Blasphemy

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I have committed a knitting sin: I. Did. Not. Block. This. Scarf. And I will not apologize. The yarn: it was 100% silk. Blocking kills silk; it becomes stretched-out, limp, inert. With this piece I wanted texture, all the lovely texture you see in the above photo.

The lovely yarn is Sundara Sport Silk, in the “Worlds of Unknown” colorway. Most of the yarn I impulse-buy these days is from Sundara; I’m a sucker for the dyer’s “daily dreams” email format. The pattern is Hunter Hammersen’s Infuscate, from her Curls book, which I adore, and to which I recently learned there is a new sequel. Here’s a zoomed-out photo, so you can see more of the piece in all its glory:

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The 3-D texture is 3/4 of the appeal for me with this thing, and it’s plenty big without blocking. So here we are: blasphemy.

While we’re at it, here are two more projects from my backlogs:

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Ok, so maybe I’m a sucker for variegated purples. You did notice how I dyed my hair purple this summer, right? This yarn here is Pride from Forbidden Woolery, in the “Spellbound” colorway. It was produced specially for my LYS, Alamitos Bay Yarn Company, for the 2016 LA County Yarn Crawl. It’s hard to tell from this picture, but it has silver threads woven into it, so it’s sparkly.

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The pattern is Ardent by Janina Kallio, whose simple designs I have been into lately. I picked this pattern because I thought it would hold up well to the variegation in the yarn, and I was not wrong. I made this a bit larger than the pattern in order to use up most of the yarn; I added another lace section at the end.

Here’s a REALLY old FO:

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I finished this at least four or five years ago, but I didn’t block it until a few weeks ago, because when I don’t have the blog going I sometimes just… don’t really have an end point in mind for a piece, and it slips my mind. The yarn is Tosh Merino Light; I’m not sure of the colorway. The pattern is the Augustine Shawlette by Valdis Vrang, a variation on the once-ubiquitous Clapotis.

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Clapotis is perhaps the first pattern that I remember “going viral;” it was back in the bad old days before Ravelry, when the only online knitting community that I was personally aware of was the knitting group on LiveJournal. I was still just learning my knits and purls in 2004 when Clapotis hit the web, so its drop-stitch technique was beyond me, but I remember that EVERYONE ON EARTH made one, and there were jokes to be had about “catching the clap.” Later in my knitting life, when I came across this triangular version, I decided I would give it a shot to see what all the fuss had been about. It’s very easy to knit, which is nice, and I get it now: there’s a certain magic to dropping your stitches at the end and ripping out those entire huge columns to create the final effect. I’m glad to finally have this thing in my wardrobe, at any rate — thanks, knitting blog, for getting me off my ass!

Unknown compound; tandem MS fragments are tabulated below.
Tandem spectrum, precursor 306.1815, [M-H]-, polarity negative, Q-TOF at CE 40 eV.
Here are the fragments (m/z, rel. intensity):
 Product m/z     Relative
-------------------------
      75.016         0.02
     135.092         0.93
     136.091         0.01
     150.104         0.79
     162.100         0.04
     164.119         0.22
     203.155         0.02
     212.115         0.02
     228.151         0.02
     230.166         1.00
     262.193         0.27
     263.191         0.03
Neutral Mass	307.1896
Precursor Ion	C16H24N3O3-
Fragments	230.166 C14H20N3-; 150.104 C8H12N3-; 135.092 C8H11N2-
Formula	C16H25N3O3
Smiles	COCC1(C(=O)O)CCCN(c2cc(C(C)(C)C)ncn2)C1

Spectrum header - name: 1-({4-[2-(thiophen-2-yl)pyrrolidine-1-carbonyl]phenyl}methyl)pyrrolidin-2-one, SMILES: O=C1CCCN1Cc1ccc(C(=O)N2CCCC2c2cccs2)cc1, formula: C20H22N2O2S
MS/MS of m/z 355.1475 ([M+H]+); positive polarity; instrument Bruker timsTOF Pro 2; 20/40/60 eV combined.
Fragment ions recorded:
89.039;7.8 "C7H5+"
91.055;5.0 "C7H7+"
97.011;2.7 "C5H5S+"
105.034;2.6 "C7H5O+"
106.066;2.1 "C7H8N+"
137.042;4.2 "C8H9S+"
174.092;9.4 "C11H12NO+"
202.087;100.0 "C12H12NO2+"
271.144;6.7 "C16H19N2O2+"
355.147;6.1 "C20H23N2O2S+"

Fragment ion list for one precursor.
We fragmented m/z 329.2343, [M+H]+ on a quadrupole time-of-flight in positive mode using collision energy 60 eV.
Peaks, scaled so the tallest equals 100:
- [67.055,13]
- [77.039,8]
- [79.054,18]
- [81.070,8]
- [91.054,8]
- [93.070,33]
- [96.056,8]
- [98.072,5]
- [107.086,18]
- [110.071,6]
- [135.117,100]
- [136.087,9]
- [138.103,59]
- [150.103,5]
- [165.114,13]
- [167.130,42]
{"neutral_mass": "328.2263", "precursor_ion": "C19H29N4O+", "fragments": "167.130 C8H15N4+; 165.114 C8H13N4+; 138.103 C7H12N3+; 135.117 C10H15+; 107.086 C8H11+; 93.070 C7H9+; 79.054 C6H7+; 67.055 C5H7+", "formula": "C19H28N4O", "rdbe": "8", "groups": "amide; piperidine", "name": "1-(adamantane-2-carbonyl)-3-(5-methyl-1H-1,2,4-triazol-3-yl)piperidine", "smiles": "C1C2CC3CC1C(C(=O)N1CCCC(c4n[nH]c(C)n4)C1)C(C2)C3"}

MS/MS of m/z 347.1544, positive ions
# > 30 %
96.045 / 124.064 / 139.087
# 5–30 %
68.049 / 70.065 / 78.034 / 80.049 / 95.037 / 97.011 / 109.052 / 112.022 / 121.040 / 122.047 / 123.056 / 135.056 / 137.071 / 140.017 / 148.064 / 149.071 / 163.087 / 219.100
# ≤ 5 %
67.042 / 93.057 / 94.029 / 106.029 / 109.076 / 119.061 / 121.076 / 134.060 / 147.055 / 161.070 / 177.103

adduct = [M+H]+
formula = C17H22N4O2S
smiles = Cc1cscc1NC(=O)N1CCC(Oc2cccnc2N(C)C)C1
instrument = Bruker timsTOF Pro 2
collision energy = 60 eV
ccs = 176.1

Leftovers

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This scarf, like this post, is made of leftovers. My previous catchup posts had at least vague themes, and this one’s theme is “everything else.” In fact it won’t quite catch us up to the present, because there’s only so much I feel like I can cram into a single post, but it’ll get us pretty darn close.

What you see here is a linen-stitch scarf made from literal leftovers — scraps of yarn from various other things I’ve made over the years. Unlike some other things that I “saved for the blog” and didn’t wear until I could photograph them, this thing has gotten a lot of use and even been washed a few times — I love it to pieces!